American Eagle Outfitters
defended the quality of its same-store sales, saying a skeptical analysis by a widely followed private accounting watchdog is flawed.
noted Tuesday that a report issued by the Center for Financial Research and Analysis took issue with how American Eagle calculated its same-store sales figures. A CFRA report last month called the figures "misleading," saying they would be weaker if they included sales at the company's Canadian stores.
But American Eagle executives, saying they're "disturbed" by those accusations, contended Tuesday that the CFRA comments are mistaken and that American Eagle's comparisons are appropriate. The execs say they plan to meet Wednesday with Howard Schilit, the head of CFRA, to discuss the matter. CFRA representatives hadn't returned several calls seeking comment as of 6 p.m. EST Tuesday.
In a letter dated Feb. 8 and given to
by American Eagle, Laura Weil, the company's chief financial officer, wrote to Schilit: "I am particularly disturbed by the portrayal of our same store sales data as 'misleading.' This defamatory remark implies an intent on our part to either deceive the public, or that our data is incorrect, both of which are absolutely false."
American Eagle reported Feb. 6 that January same-store sales rose 6.2% from a year ago at U.S. stores. Weil acknowledges that figure would have been slightly lower been had sales from the Thrifty/Bluenotes, a Canadian chain owned by American Eagle, been included. But she says the company still would have handily beaten Wall Street's expectations for a 1.5% gain in same-store sales.
Moreover, Weil says, including the Canadian stores in the same-store sales comparison is inappropriate because American Eagle began selling its own merchandise in the stores only last February. A hedge fund analyst whose firm is short American Eagle has argued that because American Eagle acquired Thrifty/Bluenotes in December of 2000, the Canadian chain's sales data should have been included in January sales figures.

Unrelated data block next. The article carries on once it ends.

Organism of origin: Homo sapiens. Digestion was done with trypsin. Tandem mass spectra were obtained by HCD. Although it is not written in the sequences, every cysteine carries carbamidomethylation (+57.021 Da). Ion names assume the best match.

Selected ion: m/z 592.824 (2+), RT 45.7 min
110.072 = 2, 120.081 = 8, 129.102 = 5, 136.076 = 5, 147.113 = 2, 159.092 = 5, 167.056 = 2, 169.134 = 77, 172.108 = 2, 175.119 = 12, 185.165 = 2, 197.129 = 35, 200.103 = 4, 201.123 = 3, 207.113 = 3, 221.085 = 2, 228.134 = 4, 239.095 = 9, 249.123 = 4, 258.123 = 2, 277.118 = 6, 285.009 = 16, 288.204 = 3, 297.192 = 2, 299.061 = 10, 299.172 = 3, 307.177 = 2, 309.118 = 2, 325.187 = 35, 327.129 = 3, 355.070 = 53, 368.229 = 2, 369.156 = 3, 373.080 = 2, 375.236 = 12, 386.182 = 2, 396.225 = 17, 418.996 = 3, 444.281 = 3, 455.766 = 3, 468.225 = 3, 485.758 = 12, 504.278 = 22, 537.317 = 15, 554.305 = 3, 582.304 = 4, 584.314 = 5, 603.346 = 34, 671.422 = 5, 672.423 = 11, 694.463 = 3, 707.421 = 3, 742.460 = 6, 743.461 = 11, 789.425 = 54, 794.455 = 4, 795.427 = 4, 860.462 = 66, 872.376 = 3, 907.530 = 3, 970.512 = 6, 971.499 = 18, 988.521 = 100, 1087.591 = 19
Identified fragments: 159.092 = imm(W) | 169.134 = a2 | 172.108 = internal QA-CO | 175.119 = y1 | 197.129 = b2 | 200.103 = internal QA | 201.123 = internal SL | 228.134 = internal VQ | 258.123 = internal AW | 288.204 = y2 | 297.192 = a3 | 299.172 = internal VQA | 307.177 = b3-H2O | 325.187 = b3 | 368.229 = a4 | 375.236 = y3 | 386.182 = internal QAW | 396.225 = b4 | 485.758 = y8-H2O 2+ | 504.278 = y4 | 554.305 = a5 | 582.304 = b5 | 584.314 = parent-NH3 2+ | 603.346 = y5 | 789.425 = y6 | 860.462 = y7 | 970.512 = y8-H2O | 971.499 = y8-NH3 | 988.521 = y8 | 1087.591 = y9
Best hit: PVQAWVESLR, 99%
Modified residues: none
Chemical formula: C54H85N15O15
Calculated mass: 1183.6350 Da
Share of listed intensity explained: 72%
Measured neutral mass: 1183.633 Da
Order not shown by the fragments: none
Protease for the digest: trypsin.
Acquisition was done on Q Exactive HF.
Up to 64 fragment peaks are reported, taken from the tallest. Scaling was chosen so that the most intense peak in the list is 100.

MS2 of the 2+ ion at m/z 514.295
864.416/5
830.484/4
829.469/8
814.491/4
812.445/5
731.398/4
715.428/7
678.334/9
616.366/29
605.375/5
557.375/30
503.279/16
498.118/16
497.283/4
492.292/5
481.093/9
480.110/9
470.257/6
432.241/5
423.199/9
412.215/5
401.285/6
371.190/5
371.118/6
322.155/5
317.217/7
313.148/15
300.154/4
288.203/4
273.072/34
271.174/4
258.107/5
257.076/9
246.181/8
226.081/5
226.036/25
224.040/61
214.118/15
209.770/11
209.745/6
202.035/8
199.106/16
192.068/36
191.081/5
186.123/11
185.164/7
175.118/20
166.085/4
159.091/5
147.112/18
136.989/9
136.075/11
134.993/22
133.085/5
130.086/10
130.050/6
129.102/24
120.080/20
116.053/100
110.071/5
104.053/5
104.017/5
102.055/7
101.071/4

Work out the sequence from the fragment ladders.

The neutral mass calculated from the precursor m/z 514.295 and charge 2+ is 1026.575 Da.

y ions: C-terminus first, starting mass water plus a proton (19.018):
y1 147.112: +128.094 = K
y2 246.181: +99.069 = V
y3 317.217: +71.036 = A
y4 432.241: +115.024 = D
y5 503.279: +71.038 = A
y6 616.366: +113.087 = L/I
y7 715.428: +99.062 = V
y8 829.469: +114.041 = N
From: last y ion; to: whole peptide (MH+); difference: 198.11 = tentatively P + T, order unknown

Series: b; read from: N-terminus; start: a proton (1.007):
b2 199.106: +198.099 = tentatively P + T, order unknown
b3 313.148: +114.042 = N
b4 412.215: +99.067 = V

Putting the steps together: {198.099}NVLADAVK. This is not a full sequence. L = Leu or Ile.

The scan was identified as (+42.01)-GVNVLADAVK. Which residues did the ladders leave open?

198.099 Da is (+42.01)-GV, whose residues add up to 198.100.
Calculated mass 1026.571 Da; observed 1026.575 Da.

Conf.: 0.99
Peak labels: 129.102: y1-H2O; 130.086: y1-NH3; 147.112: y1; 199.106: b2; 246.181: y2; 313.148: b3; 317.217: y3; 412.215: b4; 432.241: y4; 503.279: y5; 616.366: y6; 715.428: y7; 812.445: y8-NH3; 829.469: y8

Another point of contention for American Eagle is CFRA's claim that American Eagle's earnings and revenues may have benefited from dealings with discounter
. Jay Schottenstein, American Eagle's chairman and chief executive, is also the chairman of Value City and a large shareholder in both companies.
American Eagle typically offloads marked down goods to Value City, a practice typical among retailers. Weil notes that the company has been selling less to Value City in recent periods; through the first three quarters of 2001, the company sold $4.2 million worth of goods to Value City, compared to $10 million in the year-ago period. And the Value City deals reduce American Eagle's cost of sales rather than adding to revenue, Weil says.
The transactions, however small, have garnered some attention on Wall Street because of investors' Enron-kindled interest in disclosure and fairness issues. But "there is absolutely no benefit to American Eagle because some of the selloff is to a related party," Weil says. "We sell to the highest bidder."